The intent was not to cause a forfeiture of the option by failure of an optionee to invoke the statute, particularly when the optionee has previously given notice to the court of exercising the option according to the terms in the will, but to “provide[ ] a procedure to facilitate the decedent's testamentary intent to grant an option to another person to purchase real or personal property.” (2 Cal. Decedent Estate Administration (Cont.Ed.Bar 1975) § 30.24, p. 1180 (hereinafter cited as CEB).) After the time set out in the statute has passed, while the optionee may no longer petition the court under section 854, the executor may still petition for special instructions from the court to allow the transfer of title to the property subject of the option. The requirement of notice in the statute is to ensure that inheritance taxes and debts are paid before assets are transferred.
Lucien exercised the option under the will by giving notice to the court according to the terms of the will, and he has not lost his right to benefit from the option; however, he did not pay for the property as provided in paragraph nine of the will, and consequently full title could not have been transferred to him. By not seeking a hearing under section 854 within the time provided, Lucien did not lose his right to acquire the property, only his right as optionee to seek to invoke the benefit of the procedure provided by the statute. In his role as executor, he may petition for special instructions to the court for an order “authorizing and directing him, in his representative capacity, to convey the property to himself under the terms of the option set out in the decedent's will” (CEB, § 30.25, p. 1180), or under terms found to be reasonable by the trial court at a further hearing.
Important issues remain for determination. Because the trial was bifurcated and the court first determined that the statute required the court to hold that Lucien's exercise of the option was null and void, the trial of other issues necessarily was affected by the court's interpretation of the code section. On remand, there should be a hearing on the interpretation of paragraph nine of the will. As an aid in understanding the terms of paragraph nine and the expressed intent of Allesandro, surrounding circumstances may be considered. (7 Witkin, supra, § 160, p. 5676.)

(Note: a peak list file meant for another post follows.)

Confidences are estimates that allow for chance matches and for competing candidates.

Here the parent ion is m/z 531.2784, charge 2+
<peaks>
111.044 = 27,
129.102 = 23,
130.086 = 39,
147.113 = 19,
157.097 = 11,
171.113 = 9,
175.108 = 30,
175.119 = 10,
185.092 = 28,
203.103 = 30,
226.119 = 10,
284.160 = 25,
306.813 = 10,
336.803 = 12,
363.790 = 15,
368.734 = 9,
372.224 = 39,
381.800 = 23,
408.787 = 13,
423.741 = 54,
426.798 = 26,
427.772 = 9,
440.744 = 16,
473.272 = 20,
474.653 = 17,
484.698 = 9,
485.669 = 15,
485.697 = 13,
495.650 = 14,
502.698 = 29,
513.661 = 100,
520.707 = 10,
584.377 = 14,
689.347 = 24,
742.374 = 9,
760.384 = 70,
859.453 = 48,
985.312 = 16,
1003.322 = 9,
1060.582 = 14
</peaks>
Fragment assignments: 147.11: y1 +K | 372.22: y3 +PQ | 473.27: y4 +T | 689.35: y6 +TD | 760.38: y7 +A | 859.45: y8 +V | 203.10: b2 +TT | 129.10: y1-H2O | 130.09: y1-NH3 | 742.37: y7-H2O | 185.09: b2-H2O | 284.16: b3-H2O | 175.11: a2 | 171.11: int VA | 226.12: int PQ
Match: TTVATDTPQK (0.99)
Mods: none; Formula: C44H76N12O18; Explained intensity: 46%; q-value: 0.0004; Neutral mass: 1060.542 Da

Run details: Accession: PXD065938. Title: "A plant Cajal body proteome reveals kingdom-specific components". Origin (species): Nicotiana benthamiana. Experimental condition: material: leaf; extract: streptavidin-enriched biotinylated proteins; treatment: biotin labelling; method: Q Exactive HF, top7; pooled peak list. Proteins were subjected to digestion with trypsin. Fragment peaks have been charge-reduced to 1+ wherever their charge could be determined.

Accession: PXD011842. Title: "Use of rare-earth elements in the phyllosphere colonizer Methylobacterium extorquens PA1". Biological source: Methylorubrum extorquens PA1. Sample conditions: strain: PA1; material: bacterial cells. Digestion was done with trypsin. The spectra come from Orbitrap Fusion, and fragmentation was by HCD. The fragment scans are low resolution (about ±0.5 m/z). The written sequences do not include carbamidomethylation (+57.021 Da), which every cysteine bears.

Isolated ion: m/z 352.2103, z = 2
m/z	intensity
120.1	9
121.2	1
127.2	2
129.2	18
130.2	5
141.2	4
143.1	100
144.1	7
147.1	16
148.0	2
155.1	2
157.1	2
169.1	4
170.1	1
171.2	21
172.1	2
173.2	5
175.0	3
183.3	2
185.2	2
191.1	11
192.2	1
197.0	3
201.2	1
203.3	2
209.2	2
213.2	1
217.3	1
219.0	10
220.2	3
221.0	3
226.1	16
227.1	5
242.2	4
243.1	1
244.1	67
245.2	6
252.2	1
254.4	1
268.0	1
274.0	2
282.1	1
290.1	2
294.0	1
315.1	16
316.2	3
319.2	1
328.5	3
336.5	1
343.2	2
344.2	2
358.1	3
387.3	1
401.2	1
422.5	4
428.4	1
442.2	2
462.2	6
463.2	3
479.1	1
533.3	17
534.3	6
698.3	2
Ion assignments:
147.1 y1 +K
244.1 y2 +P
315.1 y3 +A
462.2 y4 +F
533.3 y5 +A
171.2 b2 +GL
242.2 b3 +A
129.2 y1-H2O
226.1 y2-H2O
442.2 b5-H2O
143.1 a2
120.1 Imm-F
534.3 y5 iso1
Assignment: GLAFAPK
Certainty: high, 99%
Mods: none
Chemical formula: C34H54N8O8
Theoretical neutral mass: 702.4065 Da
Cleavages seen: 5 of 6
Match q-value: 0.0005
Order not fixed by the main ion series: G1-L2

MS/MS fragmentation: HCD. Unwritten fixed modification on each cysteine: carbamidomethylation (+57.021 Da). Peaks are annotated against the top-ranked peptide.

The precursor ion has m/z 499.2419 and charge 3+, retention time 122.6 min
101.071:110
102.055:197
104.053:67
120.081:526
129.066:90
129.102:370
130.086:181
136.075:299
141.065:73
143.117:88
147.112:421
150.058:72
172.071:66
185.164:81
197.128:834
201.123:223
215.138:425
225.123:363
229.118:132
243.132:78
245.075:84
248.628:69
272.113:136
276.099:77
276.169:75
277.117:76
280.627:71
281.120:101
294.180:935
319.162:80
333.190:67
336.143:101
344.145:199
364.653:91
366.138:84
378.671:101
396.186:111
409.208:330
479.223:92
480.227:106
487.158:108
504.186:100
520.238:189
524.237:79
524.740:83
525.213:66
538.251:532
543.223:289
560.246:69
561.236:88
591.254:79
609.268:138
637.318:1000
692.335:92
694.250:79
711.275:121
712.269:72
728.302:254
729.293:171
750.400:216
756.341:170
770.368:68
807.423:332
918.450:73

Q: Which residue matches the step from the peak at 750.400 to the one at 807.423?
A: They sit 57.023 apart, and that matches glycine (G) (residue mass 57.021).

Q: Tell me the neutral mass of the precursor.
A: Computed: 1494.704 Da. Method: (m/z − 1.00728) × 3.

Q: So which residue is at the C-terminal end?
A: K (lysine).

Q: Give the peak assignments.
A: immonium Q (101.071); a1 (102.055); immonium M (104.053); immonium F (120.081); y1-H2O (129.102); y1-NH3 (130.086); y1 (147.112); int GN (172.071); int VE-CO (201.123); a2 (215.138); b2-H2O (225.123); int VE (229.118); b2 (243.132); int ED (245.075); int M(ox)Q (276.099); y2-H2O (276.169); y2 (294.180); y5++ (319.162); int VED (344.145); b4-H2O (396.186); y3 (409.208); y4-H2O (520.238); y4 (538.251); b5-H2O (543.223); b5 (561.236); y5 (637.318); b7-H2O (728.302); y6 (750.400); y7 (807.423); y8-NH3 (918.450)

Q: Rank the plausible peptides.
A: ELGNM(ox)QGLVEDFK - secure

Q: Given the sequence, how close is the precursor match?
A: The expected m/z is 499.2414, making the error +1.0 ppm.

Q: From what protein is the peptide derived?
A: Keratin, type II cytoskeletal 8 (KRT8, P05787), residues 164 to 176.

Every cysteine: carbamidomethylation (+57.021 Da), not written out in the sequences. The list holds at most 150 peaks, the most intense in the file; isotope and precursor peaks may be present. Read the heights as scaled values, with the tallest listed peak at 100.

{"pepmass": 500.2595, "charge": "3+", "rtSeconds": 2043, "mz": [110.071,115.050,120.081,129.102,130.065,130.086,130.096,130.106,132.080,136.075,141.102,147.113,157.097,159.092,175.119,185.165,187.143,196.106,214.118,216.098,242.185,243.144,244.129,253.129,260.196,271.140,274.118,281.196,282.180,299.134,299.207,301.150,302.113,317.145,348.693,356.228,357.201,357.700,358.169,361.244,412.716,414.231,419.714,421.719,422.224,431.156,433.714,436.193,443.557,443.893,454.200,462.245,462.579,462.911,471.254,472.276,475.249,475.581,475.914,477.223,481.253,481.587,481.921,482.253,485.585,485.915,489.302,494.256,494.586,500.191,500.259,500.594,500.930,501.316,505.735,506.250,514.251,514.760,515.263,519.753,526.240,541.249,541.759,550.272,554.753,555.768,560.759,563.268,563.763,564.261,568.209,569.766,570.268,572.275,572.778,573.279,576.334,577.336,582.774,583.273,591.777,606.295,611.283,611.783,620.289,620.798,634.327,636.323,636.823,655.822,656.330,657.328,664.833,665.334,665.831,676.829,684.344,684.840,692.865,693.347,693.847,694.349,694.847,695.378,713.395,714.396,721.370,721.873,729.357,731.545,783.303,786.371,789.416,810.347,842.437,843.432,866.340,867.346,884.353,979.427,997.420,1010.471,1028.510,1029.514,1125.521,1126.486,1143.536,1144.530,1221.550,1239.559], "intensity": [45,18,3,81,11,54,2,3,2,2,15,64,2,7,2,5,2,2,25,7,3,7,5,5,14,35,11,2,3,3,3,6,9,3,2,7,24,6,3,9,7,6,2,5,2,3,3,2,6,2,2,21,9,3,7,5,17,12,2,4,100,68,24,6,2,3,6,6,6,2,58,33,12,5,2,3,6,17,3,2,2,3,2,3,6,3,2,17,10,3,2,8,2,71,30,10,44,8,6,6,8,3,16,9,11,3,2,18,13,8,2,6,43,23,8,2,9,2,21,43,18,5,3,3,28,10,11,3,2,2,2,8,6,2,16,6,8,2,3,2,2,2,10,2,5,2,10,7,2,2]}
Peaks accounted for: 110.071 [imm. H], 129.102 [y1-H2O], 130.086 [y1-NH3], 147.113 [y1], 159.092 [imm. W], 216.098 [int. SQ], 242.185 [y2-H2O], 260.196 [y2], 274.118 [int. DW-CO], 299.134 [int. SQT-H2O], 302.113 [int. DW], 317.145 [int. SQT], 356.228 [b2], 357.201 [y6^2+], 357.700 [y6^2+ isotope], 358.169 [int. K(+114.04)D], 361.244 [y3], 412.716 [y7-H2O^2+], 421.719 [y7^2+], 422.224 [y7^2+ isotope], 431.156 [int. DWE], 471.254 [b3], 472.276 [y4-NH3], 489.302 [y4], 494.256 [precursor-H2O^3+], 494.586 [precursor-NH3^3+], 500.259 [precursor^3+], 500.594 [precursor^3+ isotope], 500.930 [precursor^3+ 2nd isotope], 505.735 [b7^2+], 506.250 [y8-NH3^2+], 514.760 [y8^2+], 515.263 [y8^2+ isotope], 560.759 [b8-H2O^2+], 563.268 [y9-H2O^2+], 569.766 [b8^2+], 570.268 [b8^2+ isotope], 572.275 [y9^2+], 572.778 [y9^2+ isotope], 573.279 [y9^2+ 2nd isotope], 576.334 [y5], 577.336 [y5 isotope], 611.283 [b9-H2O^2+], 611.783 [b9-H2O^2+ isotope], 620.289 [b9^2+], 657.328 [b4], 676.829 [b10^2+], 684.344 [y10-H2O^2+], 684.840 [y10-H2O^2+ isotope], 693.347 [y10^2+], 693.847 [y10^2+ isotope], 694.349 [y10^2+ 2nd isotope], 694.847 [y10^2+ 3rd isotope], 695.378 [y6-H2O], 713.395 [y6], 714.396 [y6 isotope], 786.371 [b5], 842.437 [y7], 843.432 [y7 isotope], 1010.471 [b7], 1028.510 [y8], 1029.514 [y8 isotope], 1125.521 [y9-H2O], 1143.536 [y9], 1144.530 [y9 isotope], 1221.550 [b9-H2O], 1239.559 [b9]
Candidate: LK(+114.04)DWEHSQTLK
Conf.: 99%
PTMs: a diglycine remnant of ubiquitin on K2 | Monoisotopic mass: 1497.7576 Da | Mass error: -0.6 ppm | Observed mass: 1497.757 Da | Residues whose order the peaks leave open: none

It is not too late for Lucien as executor to petition or to join in the present petition to the court under section 1080 for an interpretation of the terms of paragraph nine and determination to entitlement to estate distribution (7 Witkin, supra, § 261, p. 5762). The court, in considering the matter anew under the interpretation of the code section as discussed herein, may set a reasonable time for compliance with all terms of the will for the protection of all parties.
The judgment is reversed and remanded for further proceedings in light of the discussion in this opinion.
1. Such an order is appealable under Probate Code section 1240.
2. Unless otherwise designated, all references to code sections are to the California Probate Code.
3. See also Probate Code section 583 which provides: “No executor or administrator may purchase any property of the estate, or any claim against the estate, directly or indirectly, nor be interested in any such purchase; and if he pays any claim for less than its full amount he may have credit in his accounts only for the amount actually paid. [¶] Nothing in this section shall prevent the exercise, pursuant to the provisions of this code, of any option to purchase real or personal property given in any will duly admitted to probate. [¶] This section does not prohibit purchase of property of an estate by the executor or administrator pursuant to the will of the decedent or a contract in writing made during the lifetime of the decedent, provided the contract is one which can be specifically enforced. [¶] Proceedings for a decree authorizing and directing the conveyance to him of the property pursuant to such contract shall conform to the provisions of Article 3 (commencing with Section 850) of Chapter 14 of this division, and, in addition to the notice therein required, notice of the hearing shall be given by mail at least 10 days before the hearing to all heirs, devisees, and legatees named in the petition for probate of the will or in the petition for letters of administration, as the case may be, and to all persons who have requested notice or who have given notice of appearance as is more particularly provided in Section 1200.1.” (Emphasis added.)
PAULINE DAVIS HANSON, Associate Justice.
ZENOVICH, Acting P. J., and CONKLIN,* J., concur.